Infrared (IR) PhotoOptic devices are used for sensing and control in a variety of general market applications. These devices – LEDs and phototransistors - operating in the near IR region (700-1400 nm) are often used as a simpler and lower cost solution when compared to RF devices, since light is less complex than RF when implemented as the signal source.

Optical sensors are used in industrial, consumer and other applications for sensing movement, position, proximity, ambient light, speed, and direction. Typical applications for IR sensors include the following: 

• Security – movement/motion detection, fire alarms/smoke detectors 
• Industrial (including automotive) - measurement, counters, motor encoders 
• Medical - blood/oxygen/temperature measurement 
• Consumer - TVs/STBs, proximity sensors, cell phones, tilt sensors, ATMs/kiosks, and cameras 
• Computers - keyboards/mice 
• Printers - paper/media/door detection 
• Game and Toys – remote control modules

To address the variety of sensing applications, optical sensors are available in a variety of configurations, including: 

• IR Emitters and Receivers (sensors) 
• Photointerrupters & Photo Reflectors 
• Tilt Sensors 
• Remote Control Module Receivers

An IR Emitter is a light emitting diode (LED). Different types of IR LEDs are specified based on their packaging and special features, such as output optical power, wavelength, and response time.

IR Receivers are also called sensors since they detect the wavelength and spectral radiation of the light from the IR emitter. IR receivers are specified by optic features, packaging, special circuitry such as an ambient light filter, wide viewing angle, and more.

Since IR emitters and receivers are used in combination, matching the wavelength of the emitter output with the peak sensitivity of the phototransistor receiver can result in improved performance and lower power consumption. This is particularly important in battery powered wireless remote applications. As shown in Figure 1, phototransistors have a wide bandwidth but with a peak sensitivity at around 800 nm.

Until recently, IR emitters typically operated around 950 nm. This wavelength disparity required designers to operate the emitter at higher power and the receiver at higher gain to assure proper operation. Newer emitters, such as the ROHM SIM-041ST, operates at 850 nm resulting in higher output efficiency and potential energy savings of up to 66 percent.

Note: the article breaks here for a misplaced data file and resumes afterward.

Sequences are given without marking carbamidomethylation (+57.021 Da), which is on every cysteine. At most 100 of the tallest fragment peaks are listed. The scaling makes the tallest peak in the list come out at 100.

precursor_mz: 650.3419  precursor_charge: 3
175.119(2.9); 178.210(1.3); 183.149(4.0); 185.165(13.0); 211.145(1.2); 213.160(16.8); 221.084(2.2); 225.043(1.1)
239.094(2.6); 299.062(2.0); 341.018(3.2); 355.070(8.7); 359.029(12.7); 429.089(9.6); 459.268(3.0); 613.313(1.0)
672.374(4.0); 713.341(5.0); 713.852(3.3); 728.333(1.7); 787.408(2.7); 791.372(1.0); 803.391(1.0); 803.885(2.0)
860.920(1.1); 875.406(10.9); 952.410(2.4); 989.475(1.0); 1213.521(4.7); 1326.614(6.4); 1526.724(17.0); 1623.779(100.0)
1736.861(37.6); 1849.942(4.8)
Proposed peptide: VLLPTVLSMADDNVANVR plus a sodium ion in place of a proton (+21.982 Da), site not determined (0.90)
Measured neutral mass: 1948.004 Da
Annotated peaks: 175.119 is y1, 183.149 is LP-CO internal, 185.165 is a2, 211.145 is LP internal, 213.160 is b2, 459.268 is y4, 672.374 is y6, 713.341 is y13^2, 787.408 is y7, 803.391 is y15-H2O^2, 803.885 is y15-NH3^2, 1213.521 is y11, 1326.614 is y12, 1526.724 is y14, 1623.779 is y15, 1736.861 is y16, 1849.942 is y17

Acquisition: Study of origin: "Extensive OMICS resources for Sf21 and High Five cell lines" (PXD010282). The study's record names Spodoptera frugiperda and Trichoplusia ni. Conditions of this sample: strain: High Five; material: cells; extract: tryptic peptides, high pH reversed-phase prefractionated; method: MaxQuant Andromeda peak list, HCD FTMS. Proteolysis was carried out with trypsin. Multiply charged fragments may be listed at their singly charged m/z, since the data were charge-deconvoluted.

Figure 1. With peak output at 850 nm, high performance emitters such as ROHM Semiconductor’s SIM-041ST, operate much closer to the wavelength of phototransistors, resulting in reduced energy losses.

A photointerrupter is a photosensor that integrates an optical receiver and emitter in a single U-shaped package. In a transmission type photointerrupter, the light emitting and detecting elements are placed facing each other. Shape and size are two of the main differentiating features of a photointerrupter. Product characteristics are determined by the slit and gap -- the width or distance from emitter to receiver/sensor. The vertical or horizontal slit width is the window opening for collimating, also called the beam width. Besides the slit and gap, additional selection criteria include the output type, such as analog, digital, and dual-phase output signals. Typical applications include: printers, counters, opto encoders, directional movement detection, and more.

Photo reflectors or reflective type sensors are side-by-side emitter-sensor (photointerrupter) devices that detect reflected beams from a surface. Figure 4 shows a typical photo reflector design. Key electrical characteristics are: transfer gain rate, sensor collector current versus IR LED current, wavelength, and response switching time. Reflective type sensors can be used in proximity sensing applications.

Tilt sensors represent a special type of sensing design for PhotoOptics. Figure 2 is an example of a surface-mount four-way detection sensor consisting of an IR LED and two phototransistors. Optical tilt sensors are not susceptible to vibration or external energy (RF, magnetic) fields. Ideal applications include orientation/fall/shock detection and image rotation. 

Figure 2. ROHM’s RPI-1040 tilt sensor package includes a novel light shield that ensures silent operation, avoiding noise frequently exhibited by other designs during rotation.

Remote control module receivers operate at a variety of carrier frequencies (typically in the 30 kHz to 60 kHz range). Units with a dual lens provide a higher degree and wider range of sensitivity. The small size and (typical) surface mount design make them ideal for embedding in numerous applications. Lead frame versions are also offered. Units with an integrated photo IC have improved anti-noise characteristics.

Typical applications include: 

• Audio Visual devices such as audio amplifiers, TVs, VCRs, and CD/DVD/MD players; 
• Multimedia equipment; 
• Home appliances such as air conditioners, fans, and lighting products; 
• CATV set top boxes; 
• Toys; 
• Any equipment with a wireless remote control.

For additional information, please read the ROHM Semiconductor White Paper entitled, “Using Inrared Technology for Sensing and Control Applications” available for download at